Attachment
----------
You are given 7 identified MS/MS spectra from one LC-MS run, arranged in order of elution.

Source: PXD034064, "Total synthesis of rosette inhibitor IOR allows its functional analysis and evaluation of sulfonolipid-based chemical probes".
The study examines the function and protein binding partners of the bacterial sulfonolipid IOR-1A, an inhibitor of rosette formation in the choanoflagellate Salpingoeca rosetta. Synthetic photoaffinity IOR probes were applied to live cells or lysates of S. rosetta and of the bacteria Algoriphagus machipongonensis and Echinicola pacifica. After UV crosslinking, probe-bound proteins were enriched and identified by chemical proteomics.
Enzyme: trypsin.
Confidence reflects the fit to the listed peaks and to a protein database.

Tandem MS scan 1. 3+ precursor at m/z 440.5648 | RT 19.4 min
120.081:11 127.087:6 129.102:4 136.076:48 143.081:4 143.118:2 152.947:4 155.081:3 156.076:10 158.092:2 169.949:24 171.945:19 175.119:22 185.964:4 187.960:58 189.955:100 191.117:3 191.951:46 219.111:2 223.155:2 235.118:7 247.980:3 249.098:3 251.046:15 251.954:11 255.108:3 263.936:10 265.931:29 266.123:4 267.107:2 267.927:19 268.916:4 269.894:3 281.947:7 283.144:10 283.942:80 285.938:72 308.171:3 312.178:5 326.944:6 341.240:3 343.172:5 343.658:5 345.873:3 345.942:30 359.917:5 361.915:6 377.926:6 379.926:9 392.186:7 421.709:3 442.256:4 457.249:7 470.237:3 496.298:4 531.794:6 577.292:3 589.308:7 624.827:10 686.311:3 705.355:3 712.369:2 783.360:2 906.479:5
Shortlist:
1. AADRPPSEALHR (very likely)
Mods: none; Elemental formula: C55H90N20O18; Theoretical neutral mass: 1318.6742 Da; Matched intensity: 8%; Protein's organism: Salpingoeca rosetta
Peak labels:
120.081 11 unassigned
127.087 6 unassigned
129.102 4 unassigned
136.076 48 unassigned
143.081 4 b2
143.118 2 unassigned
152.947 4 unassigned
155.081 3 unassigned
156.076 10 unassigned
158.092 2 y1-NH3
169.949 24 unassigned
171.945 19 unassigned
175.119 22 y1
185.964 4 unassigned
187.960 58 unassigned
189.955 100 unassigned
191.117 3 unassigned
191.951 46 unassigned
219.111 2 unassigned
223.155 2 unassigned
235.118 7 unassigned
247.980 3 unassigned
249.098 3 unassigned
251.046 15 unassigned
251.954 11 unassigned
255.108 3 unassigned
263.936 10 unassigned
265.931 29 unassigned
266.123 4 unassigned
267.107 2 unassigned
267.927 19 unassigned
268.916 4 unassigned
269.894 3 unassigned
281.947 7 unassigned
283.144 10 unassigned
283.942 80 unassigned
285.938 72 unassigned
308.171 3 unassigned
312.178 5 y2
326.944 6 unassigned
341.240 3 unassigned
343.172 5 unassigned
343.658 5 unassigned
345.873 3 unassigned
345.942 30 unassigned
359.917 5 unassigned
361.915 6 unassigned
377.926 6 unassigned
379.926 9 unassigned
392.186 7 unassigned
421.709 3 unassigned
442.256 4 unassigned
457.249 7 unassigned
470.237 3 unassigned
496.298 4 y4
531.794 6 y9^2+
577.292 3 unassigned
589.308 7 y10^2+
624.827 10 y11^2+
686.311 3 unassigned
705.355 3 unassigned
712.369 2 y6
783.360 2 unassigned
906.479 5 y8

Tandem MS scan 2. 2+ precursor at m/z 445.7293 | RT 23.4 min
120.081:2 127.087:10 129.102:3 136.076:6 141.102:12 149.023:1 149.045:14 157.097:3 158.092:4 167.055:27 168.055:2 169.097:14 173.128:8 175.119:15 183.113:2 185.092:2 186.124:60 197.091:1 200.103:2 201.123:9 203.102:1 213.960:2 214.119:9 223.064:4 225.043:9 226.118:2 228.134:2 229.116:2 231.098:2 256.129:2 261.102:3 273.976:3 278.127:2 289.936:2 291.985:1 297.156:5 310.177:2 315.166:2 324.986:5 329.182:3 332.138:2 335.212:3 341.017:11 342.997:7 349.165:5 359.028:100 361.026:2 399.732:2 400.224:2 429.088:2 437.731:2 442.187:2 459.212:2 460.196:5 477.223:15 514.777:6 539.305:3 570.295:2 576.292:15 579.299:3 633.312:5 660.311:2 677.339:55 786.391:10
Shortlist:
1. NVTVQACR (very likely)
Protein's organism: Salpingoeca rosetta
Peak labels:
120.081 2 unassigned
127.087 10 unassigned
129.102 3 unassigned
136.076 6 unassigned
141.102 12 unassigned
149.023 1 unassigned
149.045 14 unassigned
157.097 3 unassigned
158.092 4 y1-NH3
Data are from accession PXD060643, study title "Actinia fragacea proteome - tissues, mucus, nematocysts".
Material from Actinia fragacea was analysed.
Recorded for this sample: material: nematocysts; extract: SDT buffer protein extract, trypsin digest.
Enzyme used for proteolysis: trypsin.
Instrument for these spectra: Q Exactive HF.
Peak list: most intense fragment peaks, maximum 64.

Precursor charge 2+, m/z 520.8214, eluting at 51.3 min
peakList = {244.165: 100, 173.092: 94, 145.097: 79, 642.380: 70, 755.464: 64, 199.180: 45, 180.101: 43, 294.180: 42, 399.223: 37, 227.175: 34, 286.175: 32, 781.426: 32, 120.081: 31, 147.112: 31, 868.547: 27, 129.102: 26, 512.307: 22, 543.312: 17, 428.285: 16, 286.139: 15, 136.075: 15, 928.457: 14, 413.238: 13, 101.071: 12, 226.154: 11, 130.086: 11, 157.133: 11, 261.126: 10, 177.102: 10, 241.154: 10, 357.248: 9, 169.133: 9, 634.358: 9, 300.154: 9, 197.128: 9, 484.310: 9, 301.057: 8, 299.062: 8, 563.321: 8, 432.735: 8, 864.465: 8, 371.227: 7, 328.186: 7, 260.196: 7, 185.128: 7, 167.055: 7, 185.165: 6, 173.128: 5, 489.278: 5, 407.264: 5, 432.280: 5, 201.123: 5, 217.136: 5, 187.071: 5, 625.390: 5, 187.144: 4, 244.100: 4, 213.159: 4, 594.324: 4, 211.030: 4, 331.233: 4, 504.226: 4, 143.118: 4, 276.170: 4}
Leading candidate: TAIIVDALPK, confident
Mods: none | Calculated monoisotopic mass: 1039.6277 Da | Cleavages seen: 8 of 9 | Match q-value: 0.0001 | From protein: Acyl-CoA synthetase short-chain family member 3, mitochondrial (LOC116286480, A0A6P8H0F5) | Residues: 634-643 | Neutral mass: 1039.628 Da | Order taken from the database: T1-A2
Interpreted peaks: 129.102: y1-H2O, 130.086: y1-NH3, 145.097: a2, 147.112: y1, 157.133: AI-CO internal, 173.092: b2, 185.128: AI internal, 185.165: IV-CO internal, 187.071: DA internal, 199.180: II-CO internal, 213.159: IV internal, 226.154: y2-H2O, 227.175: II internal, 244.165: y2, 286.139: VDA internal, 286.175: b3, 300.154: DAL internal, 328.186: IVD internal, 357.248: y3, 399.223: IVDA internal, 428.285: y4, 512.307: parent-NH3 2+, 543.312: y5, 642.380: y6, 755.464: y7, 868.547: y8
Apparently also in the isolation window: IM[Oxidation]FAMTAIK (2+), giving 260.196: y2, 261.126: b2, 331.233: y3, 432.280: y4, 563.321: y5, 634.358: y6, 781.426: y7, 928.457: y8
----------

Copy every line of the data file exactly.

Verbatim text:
You are given 7 identified MS/MS spectra from one LC-MS run, arranged in order of elution.

Source: PXD034064, "Total synthesis of rosette inhibitor IOR allows its functional analysis and evaluation of sulfonolipid-based chemical probes".
The study examines the function and protein binding partners of the bacterial sulfonolipid IOR-1A, an inhibitor of rosette formation in the choanoflagellate Salpingoeca rosetta. Synthetic photoaffinity IOR probes were applied to live cells or lysates of S. rosetta and of the bacteria Algoriphagus machipongonensis and Echinicola pacifica. After UV crosslinking, probe-bound proteins were enriched and identified by chemical proteomics.
Enzyme: trypsin.
Confidence reflects the fit to the listed peaks and to a protein database.

Tandem MS scan 1. 3+ precursor at m/z 440.5648 | RT 19.4 min
120.081:11 127.087:6 129.102:4 136.076:48 143.081:4 143.118:2 152.947:4 155.081:3 156.076:10 158.092:2 169.949:24 171.945:19 175.119:22 185.964:4 187.960:58 189.955:100 191.117:3 191.951:46 219.111:2 223.155:2 235.118:7 247.980:3 249.098:3 251.046:15 251.954:11 255.108:3 263.936:10 265.931:29 266.123:4 267.107:2 267.927:19 268.916:4 269.894:3 281.947:7 283.144:10 283.942:80 285.938:72 308.171:3 312.178:5 326.944:6 341.240:3 343.172:5 343.658:5 345.873:3 345.942:30 359.917:5 361.915:6 377.926:6 379.926:9 392.186:7 421.709:3 442.256:4 457.249:7 470.237:3 496.298:4 531.794:6 577.292:3 589.308:7 624.827:10 686.311:3 705.355:3 712.369:2 783.360:2 906.479:5
Shortlist:
1. AADRPPSEALHR (very likely)
Mods: none; Elemental formula: C55H90N20O18; Theoretical neutral mass: 1318.6742 Da; Matched intensity: 8%; Protein's organism: Salpingoeca rosetta
Peak labels:
120.081 11 unassigned
127.087 6 unassigned
129.102 4 unassigned
136.076 48 unassigned
143.081 4 b2
143.118 2 unassigned
152.947 4 unassigned
155.081 3 unassigned
156.076 10 unassigned
158.092 2 y1-NH3
169.949 24 unassigned
171.945 19 unassigned
175.119 22 y1
185.964 4 unassigned
187.960 58 unassigned
189.955 100 unassigned
191.117 3 unassigned
191.951 46 unassigned
219.111 2 unassigned
223.155 2 unassigned
235.118 7 unassigned
247.980 3 unassigned
249.098 3 unassigned
251.046 15 unassigned
251.954 11 unassigned
255.108 3 unassigned
263.936 10 unassigned
265.931 29 unassigned
266.123 4 unassigned
267.107 2 unassigned
267.927 19 unassigned
268.916 4 unassigned
269.894 3 unassigned
281.947 7 unassigned
283.144 10 unassigned
283.942 80 unassigned
285.938 72 unassigned
308.171 3 unassigned
312.178 5 y2
326.944 6 unassigned
341.240 3 unassigned
343.172 5 unassigned
343.658 5 unassigned
345.873 3 unassigned
345.942 30 unassigned
359.917 5 unassigned
361.915 6 unassigned
377.926 6 unassigned
379.926 9 unassigned
392.186 7 unassigned
421.709 3 unassigned
442.256 4 unassigned
457.249 7 unassigned
470.237 3 unassigned
496.298 4 y4
531.794 6 y9^2+
577.292 3 unassigned
589.308 7 y10^2+
624.827 10 y11^2+
686.311 3 unassigned
705.355 3 unassigned
712.369 2 y6
783.360 2 unassigned
906.479 5 y8

Tandem MS scan 2. 2+ precursor at m/z 445.7293 | RT 23.4 min
120.081:2 127.087:10 129.102:3 136.076:6 141.102:12 149.023:1 149.045:14 157.097:3 158.092:4 167.055:27 168.055:2 169.097:14 173.128:8 175.119:15 183.113:2 185.092:2 186.124:60 197.091:1 200.103:2 201.123:9 203.102:1 213.960:2 214.119:9 223.064:4 225.043:9 226.118:2 228.134:2 229.116:2 231.098:2 256.129:2 261.102:3 273.976:3 278.127:2 289.936:2 291.985:1 297.156:5 310.177:2 315.166:2 324.986:5 329.182:3 332.138:2 335.212:3 341.017:11 342.997:7 349.165:5 359.028:100 361.026:2 399.732:2 400.224:2 429.088:2 437.731:2 442.187:2 459.212:2 460.196:5 477.223:15 514.777:6 539.305:3 570.295:2 576.292:15 579.299:3 633.312:5 660.311:2 677.339:55 786.391:10
Shortlist:
1. NVTVQACR (very likely)
Protein's organism: Salpingoeca rosetta
Peak labels:
120.081 2 unassigned
127.087 10 unassigned
129.102 3 unassigned
136.076 6 unassigned
141.102 12 unassigned
149.023 1 unassigned
149.045 14 unassigned
157.097 3 unassigned
158.092 4 y1-NH3
Data are from accession PXD060643, study title "Actinia fragacea proteome - tissues, mucus, nematocysts".
Material from Actinia fragacea was analysed.
Recorded for this sample: material: nematocysts; extract: SDT buffer protein extract, trypsin digest.
Enzyme used for proteolysis: trypsin.
Instrument for these spectra: Q Exactive HF.
Peak list: most intense fragment peaks, maximum 64.

Precursor charge 2+, m/z 520.8214, eluting at 51.3 min
peakList = {244.165: 100, 173.092: 94, 145.097: 79, 642.380: 70, 755.464: 64, 199.180: 45, 180.101: 43, 294.180: 42, 399.223: 37, 227.175: 34, 286.175: 32, 781.426: 32, 120.081: 31, 147.112: 31, 868.547: 27, 129.102: 26, 512.307: 22, 543.312: 17, 428.285: 16, 286.139: 15, 136.075: 15, 928.457: 14, 413.238: 13, 101.071: 12, 226.154: 11, 130.086: 11, 157.133: 11, 261.126: 10, 177.102: 10, 241.154: 10, 357.248: 9, 169.133: 9, 634.358: 9, 300.154: 9, 197.128: 9, 484.310: 9, 301.057: 8, 299.062: 8, 563.321: 8, 432.735: 8, 864.465: 8, 371.227: 7, 328.186: 7, 260.196: 7, 185.128: 7, 167.055: 7, 185.165: 6, 173.128: 5, 489.278: 5, 407.264: 5, 432.280: 5, 201.123: 5, 217.136: 5, 187.071: 5, 625.390: 5, 187.144: 4, 244.100: 4, 213.159: 4, 594.324: 4, 211.030: 4, 331.233: 4, 504.226: 4, 143.118: 4, 276.170: 4}
Leading candidate: TAIIVDALPK, confident
Mods: none | Calculated monoisotopic mass: 1039.6277 Da | Cleavages seen: 8 of 9 | Match q-value: 0.0001 | From protein: Acyl-CoA synthetase short-chain family member 3, mitochondrial (LOC116286480, A0A6P8H0F5) | Residues: 634-643 | Neutral mass: 1039.628 Da | Order taken from the database: T1-A2
Interpreted peaks: 129.102: y1-H2O, 130.086: y1-NH3, 145.097: a2, 147.112: y1, 157.133: AI-CO internal, 173.092: b2, 185.128: AI internal, 185.165: IV-CO internal, 187.071: DA internal, 199.180: II-CO internal, 213.159: IV internal, 226.154: y2-H2O, 227.175: II internal, 244.165: y2, 286.139: VDA internal, 286.175: b3, 300.154: DAL internal, 328.186: IVD internal, 357.248: y3, 399.223: IVDA internal, 428.285: y4, 512.307: parent-NH3 2+, 543.312: y5, 642.380: y6, 755.464: y7, 868.547: y8
Apparently also in the isolation window: IM[Oxidation]FAMTAIK (2+), giving 260.196: y2, 261.126: b2, 331.233: y3, 432.280: y4, 563.321: y5, 634.358: y6, 781.426: y7, 928.457: y8